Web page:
AeroDelfts Phoenix ascends as the world’s first liquid hydrogen aircraft

We have written a lot about the potential of hydrogen as a transformative technology for green aviation. In gaseous form, hydrogen offers an energy density much higher than that of lithium batteries, and this offers a real avenue to decarbonize short to medium range air travel.

But the largest aircraft are the largest emitters, and to eliminate emissions from long-haul aircraft, pressurized gas-hydrogen systems – which offer about half the range of an equivalent jet-fuel powertrain – will never be able to perform this trick. For this we need liquid hydrogen systems.

Liquid hydrogen systems can store more than three times the energy of a gaseous system, meaning that a large liquid hydrogen airliner could potentially fly further than today’s fossil burners.

It’s not that easy. Liquid hydrogen has tremendous energy density by weight, but terrible density by volume. Therefore, you would have to equip your aircraft with significantly more fuel storage space and possibly deal with additional air resistance. But it could be one of the few clean fuel technologies that can bring zero-emission intercontinental aircraft into mainstream use in the medium term.

All of this makes this pioneering work by AeroDelft very exciting indeed. A team of 44 students from the TU Delft in the Netherlands has been hanging around on the “first liquid hydrogen fuel cell airplane in the world” and has now presented a prototype on a scale of 1: 3, which is planned for the first public flight in July.

Members of the 44-person AeroDelft team with the scale prototype


The Phoenix will be a hydrogen retrofitted version of the two-seater E-Genius electric glider, which was developed at the University of Stuttgart and flown for the first time in 2011. In its record, the E-Genius has flown over 400 km on battery power alone. With a gasoline-powered range extender, it can travel around 1,000 km. The full-size Phoenix will carry 10 kg of liquid hydrogen with an estimated range of 2,000 km and an endurance of up to 10 hours in the air.

The one-third scale remote-controlled prototype is not small. It has a wingspan of 5.7 m, weighs 50 kg and carries 1 kg of liquid hydrogen, which is enough for an estimated endurance of about 7 hours and a range of about 500 km). The hydrogen is held at -253 ° C (-423 ° F) in a cryotank and heated to 0 ° C (32 ° F) using a “complex tubing” system before being passed through a 1.5 kW fuel cell Charge a backup battery that powers the electric propeller motor at the tail of the aircraft.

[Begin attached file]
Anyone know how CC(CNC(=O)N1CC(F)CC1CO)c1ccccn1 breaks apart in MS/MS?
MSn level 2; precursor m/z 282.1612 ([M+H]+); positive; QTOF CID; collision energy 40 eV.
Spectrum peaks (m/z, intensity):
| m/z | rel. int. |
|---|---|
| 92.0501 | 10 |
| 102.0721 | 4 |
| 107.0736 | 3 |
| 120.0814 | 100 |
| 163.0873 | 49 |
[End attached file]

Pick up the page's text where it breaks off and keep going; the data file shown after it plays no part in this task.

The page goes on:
The AeroDelft team plans to fly the Phoenix on battery power this July and on gaseous hydrogen a few months later. Finally, this fall, students will fit into the liquid hydrogen system somewhere near the northern hemisphere.

The Phoenix retrofits a hydrogen energy storage system and a fuel cell in the electric glider e-Genius

The Phoenix retrofits a hydrogen energy storage system and a fuel cell in the electric glider e-Genius


“The development of the liquid hydrogen system is going very smoothly,” said Sam Rutten, project manager for prototypes. “We’re finishing the design phase. It’s very difficult to work with liquid hydrogen. To keep it liquid, it has to be cooled to around 20 Kelvin, very close to absolute zero. Our propulsion team has developed a special tank and other support systems, too that we can fly with liquid hydrogen. We are already starting the production phase. The first steps have already been taken to design this tank in accordance with all relevant certifications. “

The full-size two-seater Phoenix is ​​also already being built. A unveiling is scheduled for July. It should fly on gaseous hydrogen by the summer of 2022, and the first full-scale flight on liquid hydrogen is planned for 2024. Both the prototype and full-size Phoenix are set to break all kinds of records, but the project is also focused on advancing hydrogen aviation by working with certification bodies to develop a framework within which a liquid hydrogen aircraft can be certified to mitigate risks in the context of liquid hydrogen aviation and to develop systems to mitigate them.

Commercialization of the Phoenix isn’t on the team’s radar right now, though it’s happy to speak to anyone who wants to take it on. However, AeroDelft has plans for a larger aircraft, including a liquid hydrogen airliner that can fly 19 passengers and pilots up to 925 km (570 mi). However, there are technical mountains that must be climbed with the Phoenix before the Greenliner project gets too far.

The Greenliner would scale things up to a 19-seat airliner running on liquid hydrogen

The Greenliner would scale things up to a 19-seat airliner running on liquid hydrogen


The Phoenix is ​​a very exciting project in an area that has truly transformative potential. The world needs liquid hydrogen to make leaps and bounds to eliminate around 2 percent of global greenhouse gas emissions from the aviation sector. It is great to see the Delft team making significant progress and we look forward to accompanying the Phoenix as the project progresses.

Check out the prototype launch presentation below.

Reveal prototype model

Source: AeroDelft via Robb Report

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